General Statutes § 46-29 provides that the procedure in actions for legal separation shall be the same as in actions for divorce. General Statutes § 46-14, which gives the procedure in actions for divorce, states, in part: 'The party aggrieved may make complaint to the superior court in the form prescribed for civil actions, which shall be served on the other party * * *.' Nothing is said as to the manner of the service. The mode of service provided generally for civil actions in Connecticut appears in General Statutes § 52-57, as follows: 'Except as otherwise provided, process in any civil action shall be served by leaving a true and attested copy of it, including the declaration of complaint, with the defendant, or at his usual place of abode, in this state.'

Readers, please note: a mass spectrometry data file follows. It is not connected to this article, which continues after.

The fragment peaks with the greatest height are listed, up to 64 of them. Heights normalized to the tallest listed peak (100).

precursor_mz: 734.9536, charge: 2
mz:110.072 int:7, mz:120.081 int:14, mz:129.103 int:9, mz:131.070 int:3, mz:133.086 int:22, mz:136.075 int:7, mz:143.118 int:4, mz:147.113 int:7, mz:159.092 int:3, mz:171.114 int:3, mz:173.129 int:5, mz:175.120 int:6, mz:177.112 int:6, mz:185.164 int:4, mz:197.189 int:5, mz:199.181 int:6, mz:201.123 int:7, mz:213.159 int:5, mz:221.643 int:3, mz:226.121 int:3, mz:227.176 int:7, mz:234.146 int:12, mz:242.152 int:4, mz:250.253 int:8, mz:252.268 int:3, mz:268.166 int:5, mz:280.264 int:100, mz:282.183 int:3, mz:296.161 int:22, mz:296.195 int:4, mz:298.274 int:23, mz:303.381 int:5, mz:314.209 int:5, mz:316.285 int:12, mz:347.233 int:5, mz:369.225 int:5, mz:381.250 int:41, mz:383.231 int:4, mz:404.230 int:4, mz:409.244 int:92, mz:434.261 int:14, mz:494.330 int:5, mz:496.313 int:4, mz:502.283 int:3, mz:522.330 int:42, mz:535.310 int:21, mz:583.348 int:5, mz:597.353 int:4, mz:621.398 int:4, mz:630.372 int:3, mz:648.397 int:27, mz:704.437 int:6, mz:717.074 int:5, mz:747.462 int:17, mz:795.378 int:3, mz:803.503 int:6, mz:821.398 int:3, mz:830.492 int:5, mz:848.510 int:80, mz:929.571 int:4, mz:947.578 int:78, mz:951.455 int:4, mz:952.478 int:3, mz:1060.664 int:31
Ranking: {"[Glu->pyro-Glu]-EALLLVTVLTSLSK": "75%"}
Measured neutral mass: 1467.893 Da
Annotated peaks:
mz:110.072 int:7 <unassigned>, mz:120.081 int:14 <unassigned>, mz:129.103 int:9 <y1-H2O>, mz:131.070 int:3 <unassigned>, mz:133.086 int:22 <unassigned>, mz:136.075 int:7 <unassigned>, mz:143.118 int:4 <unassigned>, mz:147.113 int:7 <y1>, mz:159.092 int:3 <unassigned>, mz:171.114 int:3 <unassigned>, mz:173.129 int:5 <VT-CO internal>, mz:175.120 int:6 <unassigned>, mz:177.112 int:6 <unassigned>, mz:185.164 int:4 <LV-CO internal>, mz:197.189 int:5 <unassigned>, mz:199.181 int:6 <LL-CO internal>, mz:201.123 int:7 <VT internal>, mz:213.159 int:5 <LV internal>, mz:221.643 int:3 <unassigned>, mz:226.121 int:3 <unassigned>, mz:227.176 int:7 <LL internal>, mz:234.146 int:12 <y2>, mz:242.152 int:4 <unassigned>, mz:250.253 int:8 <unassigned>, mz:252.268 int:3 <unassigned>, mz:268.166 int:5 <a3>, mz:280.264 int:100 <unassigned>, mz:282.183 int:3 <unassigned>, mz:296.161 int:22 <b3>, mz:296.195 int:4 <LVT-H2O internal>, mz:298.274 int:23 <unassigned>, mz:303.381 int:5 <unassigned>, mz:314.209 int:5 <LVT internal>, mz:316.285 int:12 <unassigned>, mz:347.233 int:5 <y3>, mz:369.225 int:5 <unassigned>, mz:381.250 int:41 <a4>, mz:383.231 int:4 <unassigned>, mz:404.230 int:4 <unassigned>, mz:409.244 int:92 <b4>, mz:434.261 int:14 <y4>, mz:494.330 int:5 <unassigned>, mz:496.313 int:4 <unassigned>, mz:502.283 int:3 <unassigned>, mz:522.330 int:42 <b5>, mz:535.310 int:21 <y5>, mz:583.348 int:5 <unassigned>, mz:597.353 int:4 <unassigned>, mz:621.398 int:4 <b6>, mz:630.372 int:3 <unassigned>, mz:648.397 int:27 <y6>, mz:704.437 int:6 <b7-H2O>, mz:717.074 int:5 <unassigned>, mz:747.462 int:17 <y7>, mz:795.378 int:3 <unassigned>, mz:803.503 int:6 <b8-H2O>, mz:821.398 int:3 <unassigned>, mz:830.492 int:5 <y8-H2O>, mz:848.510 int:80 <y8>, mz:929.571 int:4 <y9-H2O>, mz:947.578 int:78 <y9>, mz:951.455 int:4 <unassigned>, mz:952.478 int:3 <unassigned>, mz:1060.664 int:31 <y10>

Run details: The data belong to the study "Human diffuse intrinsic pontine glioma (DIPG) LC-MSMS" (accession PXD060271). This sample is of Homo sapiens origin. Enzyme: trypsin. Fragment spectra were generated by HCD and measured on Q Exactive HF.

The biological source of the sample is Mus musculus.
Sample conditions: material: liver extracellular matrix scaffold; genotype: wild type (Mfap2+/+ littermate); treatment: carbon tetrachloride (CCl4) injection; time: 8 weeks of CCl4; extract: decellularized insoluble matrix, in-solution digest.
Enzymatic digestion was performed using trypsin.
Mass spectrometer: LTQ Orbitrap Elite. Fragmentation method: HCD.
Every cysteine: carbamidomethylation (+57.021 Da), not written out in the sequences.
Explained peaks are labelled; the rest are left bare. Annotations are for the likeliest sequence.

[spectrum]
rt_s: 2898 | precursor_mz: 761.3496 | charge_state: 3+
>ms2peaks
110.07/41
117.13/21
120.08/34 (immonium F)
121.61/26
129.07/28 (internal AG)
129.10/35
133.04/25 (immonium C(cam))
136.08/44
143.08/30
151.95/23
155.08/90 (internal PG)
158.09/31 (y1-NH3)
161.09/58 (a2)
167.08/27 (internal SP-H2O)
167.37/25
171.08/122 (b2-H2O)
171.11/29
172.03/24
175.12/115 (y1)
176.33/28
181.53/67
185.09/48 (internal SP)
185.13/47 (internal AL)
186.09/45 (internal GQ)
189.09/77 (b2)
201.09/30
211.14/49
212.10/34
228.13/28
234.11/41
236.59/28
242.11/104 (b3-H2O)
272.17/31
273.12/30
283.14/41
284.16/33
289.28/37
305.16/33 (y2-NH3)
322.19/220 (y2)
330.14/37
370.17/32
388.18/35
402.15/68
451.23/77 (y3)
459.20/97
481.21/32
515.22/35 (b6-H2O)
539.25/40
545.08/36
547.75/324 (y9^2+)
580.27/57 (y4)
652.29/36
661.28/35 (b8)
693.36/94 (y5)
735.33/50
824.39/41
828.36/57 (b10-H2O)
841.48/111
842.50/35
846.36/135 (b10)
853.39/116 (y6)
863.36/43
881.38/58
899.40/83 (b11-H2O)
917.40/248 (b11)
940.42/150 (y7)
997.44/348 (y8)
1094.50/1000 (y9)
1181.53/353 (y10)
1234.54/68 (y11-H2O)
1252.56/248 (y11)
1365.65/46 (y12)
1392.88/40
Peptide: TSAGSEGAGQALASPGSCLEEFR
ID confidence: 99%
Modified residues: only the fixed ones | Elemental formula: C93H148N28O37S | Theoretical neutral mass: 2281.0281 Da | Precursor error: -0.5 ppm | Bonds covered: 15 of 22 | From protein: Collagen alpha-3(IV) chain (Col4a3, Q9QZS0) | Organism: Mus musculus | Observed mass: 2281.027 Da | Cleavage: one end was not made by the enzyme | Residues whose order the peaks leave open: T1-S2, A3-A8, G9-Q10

An action for a divorce or a legal separation obviously is a civil action. Since § 46-14 does not provide for any special mode of service of process, § 52-57 is applicable. See Copes v. Malacarne, 118 Conn. 304, 305, 172 A. 89. Section 52-57 provides for in personam service and by two methods: (a) by common-law service, that is, actual manual delivery of the process to the defendant himself within the state, or (b) by abode service, sometimes termed substituted service, that is, by leaving a copy of the process at the defendant's usual place of abode within the state. Under § 52-57, either mode of service is adequate for an in personam judgment. Hurlbut v. Thomas, 55 Conn. 181, 182, 10 A. 556; see Clegg v. Bishop, 105 Conn. 564, 572, 136 A. 102; Dorus v. Lyon, 92 Conn. 55, 57, 101 A. 490; Stephenson, Conn.Civ.Proc. § 4(a). Abode service is only a step removed from manual service and serves the same duel function of conferring jurisdiction and giving notice. Stephenson, loc. cit. Its chief purpose is to ensure actual notice to the defendant that the action is pending. Clover v. Urban, 108 Conn. 13, 16, 142 A. 389. The place where one would be most likely to have knowledge of a service by copy would be at his usual place of abode. Clegg v. Bishop, supra, 105 Conn. 569, 136 A. 102. This is illustrated by this very case, in which the defendant's daughter telephoned him in New York City and informed him of the 'legal papers' left at his apartment in Hartford. Where, as here, a defendant is domiciled in Connecticut, service of process either by manual delivery or by leaving it at his usual place of abode, within Connecticut, is ordinarily sufficient service of process under § 46-14 to give the Connecticut court in personam jurisdiction. Indeed, these two forms of service are the only ones generally authorized under Connecticut law for the purpose of obtaining in personam jurisdiction. 1